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Social Sciences Research Methods Programme course timetable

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Tue 17 Nov 2020 – Wed 2 Dec 2020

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Tuesday 17 November 2020

10:00
Doing Qualitative Interviews (2 of 3) Finished 10:00 - 10:30 SSRMP Zoom

Face-to-face interviews are used to collect a wide range of information in the social sciences. They are appropriate for the gathering of information on individual and institutional patterns of behaviour; complex histories or processes; identities and cultural meanings; routines that are not written down; and life-history events. Face-to-face interviews thus comprise an appropriate method to generate information on individual behaviour, the reasons for certain patterns of acting and talking, and the type of connection people have with each other.

The first session provides an overview of interviewing as a social research method, then focuses on the processes of organising and conducting qualitative interviews. The second session explores the ethics and practical constraints of interviews as a research method, particularly relevant when attempting to engage with marginalised or stigmatised communities. The third session focuses on organisation and analysis after interviews, including interpretation through coding and close reading. This session involves practical examples from qualitative analysis software. The final session provides an opportunity for a hands-on session, to which students should bring their interview material (at whatever stage of the process: whether writing interview questions, coding or analysing data) in order to receive advice and support in taking the interview material/data to the next stage of the research process.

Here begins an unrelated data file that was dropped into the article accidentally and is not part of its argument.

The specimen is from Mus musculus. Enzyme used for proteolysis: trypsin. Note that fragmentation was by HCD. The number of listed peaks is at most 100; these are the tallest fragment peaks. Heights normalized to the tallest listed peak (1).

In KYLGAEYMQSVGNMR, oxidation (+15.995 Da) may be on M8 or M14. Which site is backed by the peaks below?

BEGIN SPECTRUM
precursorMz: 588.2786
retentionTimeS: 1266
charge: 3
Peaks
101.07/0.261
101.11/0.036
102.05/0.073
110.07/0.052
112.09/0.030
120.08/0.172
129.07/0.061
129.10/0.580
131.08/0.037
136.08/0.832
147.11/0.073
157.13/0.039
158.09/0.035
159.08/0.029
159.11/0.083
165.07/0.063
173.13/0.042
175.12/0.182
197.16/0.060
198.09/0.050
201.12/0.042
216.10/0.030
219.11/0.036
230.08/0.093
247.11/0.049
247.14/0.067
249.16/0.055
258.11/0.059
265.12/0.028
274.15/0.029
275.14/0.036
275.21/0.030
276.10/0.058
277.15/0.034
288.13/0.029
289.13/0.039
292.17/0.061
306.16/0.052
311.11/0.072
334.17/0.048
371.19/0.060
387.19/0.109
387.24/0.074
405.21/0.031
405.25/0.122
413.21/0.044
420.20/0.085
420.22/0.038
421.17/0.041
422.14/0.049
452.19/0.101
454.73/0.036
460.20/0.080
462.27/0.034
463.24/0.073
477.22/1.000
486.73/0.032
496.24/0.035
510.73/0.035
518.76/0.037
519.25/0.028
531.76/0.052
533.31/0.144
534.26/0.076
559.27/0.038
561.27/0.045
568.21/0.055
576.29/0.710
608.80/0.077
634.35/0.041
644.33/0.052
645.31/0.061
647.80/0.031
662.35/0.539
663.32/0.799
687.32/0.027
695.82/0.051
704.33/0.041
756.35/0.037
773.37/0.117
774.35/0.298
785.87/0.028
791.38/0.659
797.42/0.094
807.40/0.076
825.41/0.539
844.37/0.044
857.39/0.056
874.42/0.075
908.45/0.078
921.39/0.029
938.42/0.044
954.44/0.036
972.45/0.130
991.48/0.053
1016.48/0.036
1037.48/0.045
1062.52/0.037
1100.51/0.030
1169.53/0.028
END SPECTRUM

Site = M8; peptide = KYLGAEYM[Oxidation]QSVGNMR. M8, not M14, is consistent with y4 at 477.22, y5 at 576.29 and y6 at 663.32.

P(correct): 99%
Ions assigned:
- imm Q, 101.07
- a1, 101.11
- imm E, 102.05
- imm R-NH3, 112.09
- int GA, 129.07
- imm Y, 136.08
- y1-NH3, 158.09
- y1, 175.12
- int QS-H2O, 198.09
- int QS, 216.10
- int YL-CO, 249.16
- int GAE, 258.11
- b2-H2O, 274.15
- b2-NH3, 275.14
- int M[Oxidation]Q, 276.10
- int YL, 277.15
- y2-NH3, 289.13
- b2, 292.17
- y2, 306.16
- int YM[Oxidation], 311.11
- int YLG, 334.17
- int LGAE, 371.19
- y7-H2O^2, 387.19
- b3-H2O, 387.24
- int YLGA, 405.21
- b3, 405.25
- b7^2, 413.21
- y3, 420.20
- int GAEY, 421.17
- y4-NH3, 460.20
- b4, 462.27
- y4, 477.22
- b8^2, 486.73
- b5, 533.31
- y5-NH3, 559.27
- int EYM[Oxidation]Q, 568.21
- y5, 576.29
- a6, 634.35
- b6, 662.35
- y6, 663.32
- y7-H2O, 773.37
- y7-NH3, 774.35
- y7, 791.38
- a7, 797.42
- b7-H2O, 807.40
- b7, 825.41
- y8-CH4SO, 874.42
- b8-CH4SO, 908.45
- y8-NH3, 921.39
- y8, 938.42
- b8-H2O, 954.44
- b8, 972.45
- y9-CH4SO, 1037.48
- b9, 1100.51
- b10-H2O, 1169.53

Topics:

1. Conducting qualitative interviews

2. Ethics and practical constraints

3. Practical session: interpretation and analysis

14:00
Introduction to Stata (2 of 2) Finished 14:00 - 18:00 Taught Online

The course will provide students with an introduction to the popular and powerful statistics package Stata. Stata is commonly used by analysts in both the social and natural sciences, and is the statistics package used most widely by the SSRMP. You will learn:

  • How to open and manage a dataset in Stata
  • How to recode variables
  • How to select a sample for analysis
  • The commands needed to perform simple statistical analyses in Stata
  • Where to find additional resources to help you as you progress with Stata

The first day (4 hours) is a mix between pre-recorded videos and exercises that students can do by themselves. There is no live session except a 45 minutes technical assistance for those who have problems with Stata or the computer.

The second day (4 hours) contains one-hour live lecture and a .zoom exercise. The audio for the one-hour live lecture will be recoded and the answers to the final exercise will be available on the Moodle.

The course is intended for students who already have a working knowledge of statistics - it's designed primarily as a ""second language"" course for students who are already familiar with another package, perhaps R or SPSS. Students who don't already have a working knowledge of applied statistics should look at courses in our Basic Statistics Stream.

Wednesday 18 November 2020